The savage and cowardly attack on Fallujah pitted the best-equipped military in the world, capable of dealing death in a myriad of ways, against a ragtag group of insurgents. The background to the assault included the killing of several Blackwater Security mercenaries in Fallujah in March 2004, and a first siege of the city that resulted in a humiliating retreat by the Marines the following month. Later that year, following George W. Bush’s reelection, the Pentagon decided to take no chances, mobilizing 10,000-15,000 US and 2,000 Iraqi puppet forces, backed by massive airpower and artillery.

In the immediate aftermath of the event, Mary Trotochaud and Rick McDowell, the American Friends Service Committee’s representatives in Iraq, described the attack on Fallujah: “The population was subjected to daily aerial bombardments. The use of cluster bombs in urban areas was recorded. Doctors reported seeing patients whose skin was melted from exposure to phosphorous bombs. Water and electricity were cut off and people quickly ran out of food as they were trapped in their homes by sniper fire. Families trying to flee the devastated city were executed, including a family of five, shot down trying to cross the river to safety; their murder was witnessed by an AP photographer. …

“Preliminary estimates are as high as 6,000 Iraqis killed, a third of the city destroyed, and over 200,000 civilians living as refugees.”

Later estimates put the number of buildings entirely destroyed as 7,000-10,000 out of a pre-assault total of 50,000, with half to two-thirds of the remaining buildings sustaining significant damage. The military operation created some 200,000 internally displaced people who were forced to move elsewhere in Iraq.

Journalists, including Italian state television reporters, subsequently accused the US of using white phosphorus in the attack, causing civilians and resistance fighters to die or be injured by chemical burns. The Pentagon denied that the weapon had been used against fighters, but was forced to retract its denial after the appearance of an item in a US Army magazine in March 2005 bragging about the success of its use in Fallujah.

The piece in Field Artillery Magazine stated, “WP [white phosphorus] proved to be an effective and versatile munition. We used it for screening missions at two breeches and, later in the fight, as a potent psychological weapon against the insurgents in trench lines and spider holes when we could not get effects on them with HE. We fired ‘shake and bake’ missions at the insurgents, using WP to flush them out and HE to take them out.”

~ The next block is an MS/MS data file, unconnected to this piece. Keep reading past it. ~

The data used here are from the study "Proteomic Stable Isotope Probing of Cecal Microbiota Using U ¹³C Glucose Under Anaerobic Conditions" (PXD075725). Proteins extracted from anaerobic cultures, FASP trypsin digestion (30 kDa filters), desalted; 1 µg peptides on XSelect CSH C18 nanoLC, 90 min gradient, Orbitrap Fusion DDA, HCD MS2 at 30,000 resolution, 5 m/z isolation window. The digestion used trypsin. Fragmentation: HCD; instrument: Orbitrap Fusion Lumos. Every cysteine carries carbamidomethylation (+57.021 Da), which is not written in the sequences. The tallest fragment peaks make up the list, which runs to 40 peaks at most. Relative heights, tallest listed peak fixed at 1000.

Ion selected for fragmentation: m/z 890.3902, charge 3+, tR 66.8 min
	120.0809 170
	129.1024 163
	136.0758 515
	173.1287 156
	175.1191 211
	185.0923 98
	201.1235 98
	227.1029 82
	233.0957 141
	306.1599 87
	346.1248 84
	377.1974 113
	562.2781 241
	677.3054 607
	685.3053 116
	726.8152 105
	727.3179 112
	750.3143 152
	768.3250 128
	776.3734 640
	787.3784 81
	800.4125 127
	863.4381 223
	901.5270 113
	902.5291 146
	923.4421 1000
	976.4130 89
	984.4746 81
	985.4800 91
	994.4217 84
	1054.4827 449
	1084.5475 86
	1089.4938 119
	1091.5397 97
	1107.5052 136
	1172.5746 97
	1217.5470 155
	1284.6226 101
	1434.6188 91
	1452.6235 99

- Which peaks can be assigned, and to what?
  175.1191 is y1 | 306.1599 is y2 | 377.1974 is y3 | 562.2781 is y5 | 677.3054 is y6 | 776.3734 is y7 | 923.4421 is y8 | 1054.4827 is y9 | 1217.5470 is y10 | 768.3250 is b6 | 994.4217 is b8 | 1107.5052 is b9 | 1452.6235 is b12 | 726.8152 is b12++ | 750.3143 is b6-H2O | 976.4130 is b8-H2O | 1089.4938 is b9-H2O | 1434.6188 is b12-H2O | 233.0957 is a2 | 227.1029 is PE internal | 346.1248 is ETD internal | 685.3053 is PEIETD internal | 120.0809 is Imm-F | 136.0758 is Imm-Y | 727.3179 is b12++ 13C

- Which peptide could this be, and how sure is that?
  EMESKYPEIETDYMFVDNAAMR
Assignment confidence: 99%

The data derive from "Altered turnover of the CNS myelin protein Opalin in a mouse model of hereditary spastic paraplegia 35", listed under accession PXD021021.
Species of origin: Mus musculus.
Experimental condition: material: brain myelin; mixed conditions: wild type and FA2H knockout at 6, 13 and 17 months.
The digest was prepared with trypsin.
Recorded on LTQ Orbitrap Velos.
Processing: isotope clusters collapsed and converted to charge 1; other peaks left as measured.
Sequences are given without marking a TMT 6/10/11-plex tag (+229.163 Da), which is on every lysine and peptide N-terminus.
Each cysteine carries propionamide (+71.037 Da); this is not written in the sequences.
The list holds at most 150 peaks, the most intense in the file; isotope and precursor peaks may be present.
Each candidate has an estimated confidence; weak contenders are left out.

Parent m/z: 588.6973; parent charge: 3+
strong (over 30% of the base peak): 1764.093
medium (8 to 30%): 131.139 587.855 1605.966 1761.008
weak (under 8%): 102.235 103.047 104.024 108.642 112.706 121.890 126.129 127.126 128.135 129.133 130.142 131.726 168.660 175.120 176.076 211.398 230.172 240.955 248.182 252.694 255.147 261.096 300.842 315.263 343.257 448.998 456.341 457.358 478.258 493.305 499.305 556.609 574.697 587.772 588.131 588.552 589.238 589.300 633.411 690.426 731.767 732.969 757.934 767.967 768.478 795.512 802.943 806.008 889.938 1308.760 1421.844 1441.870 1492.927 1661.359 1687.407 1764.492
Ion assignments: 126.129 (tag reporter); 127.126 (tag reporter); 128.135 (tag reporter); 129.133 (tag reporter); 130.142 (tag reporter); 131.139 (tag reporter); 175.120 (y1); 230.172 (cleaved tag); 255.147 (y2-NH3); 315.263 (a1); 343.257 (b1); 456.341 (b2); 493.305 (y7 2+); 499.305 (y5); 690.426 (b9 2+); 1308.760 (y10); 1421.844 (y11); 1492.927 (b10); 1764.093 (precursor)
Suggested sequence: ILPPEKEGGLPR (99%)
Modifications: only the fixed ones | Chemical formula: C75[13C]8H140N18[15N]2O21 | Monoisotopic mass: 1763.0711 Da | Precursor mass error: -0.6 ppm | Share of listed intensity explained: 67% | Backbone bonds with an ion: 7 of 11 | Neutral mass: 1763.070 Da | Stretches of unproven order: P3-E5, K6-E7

As one commentator notes, “Phosphorus burns on the skin are deep and painful. … The burns usually are multiple, deep, and variable in size. The solid in the eye produces severe injury. The particles continue to burn unless deprived of atmospheric oxygen. Contact with these particles can cause local burns. These weapons are particularly nasty because white phosphorus continues to burn until it disappears. If service members are hit by pieces of white phosphorus, it could burn right down to the bone.” (Globalsecurity.org)

The use of white phosphorus as an offensive weapon is generally considered to be banned by international law, although this is not binding on the US because it is not a signatory to the 1980 Convention on Certain Conventional Weapons.

The US military has also used some 1,200 tons of Depleted Uranium in Iraq so far in the war, including in Fallujah. Used in armor-piercing projectiles, DU is widely blamed for serious health consequences, including to US veterans of the Gulf War in 1991.

Dr. Souad N. Al-Azzawi, former professor of environmental engineering at Baghdad University, notes that several years after exposure to DU contamination, “multifold increase of malignancies, congenital malformations, miscarriages, children leukemia, and sterility cases have been registered in suburb areas of Basrah and other surrounding areas. Similar problems appeared in Falluja, where illegal weapons were also used intensively in the 2004 attack of occupation forces on the city. More than two million of the Iraqi population died since 1991 because of the synergic multiple impact of using (DU) weapons, economical sanctions, and the destruction of the health care systems.” (Global Research, November 8, 2009).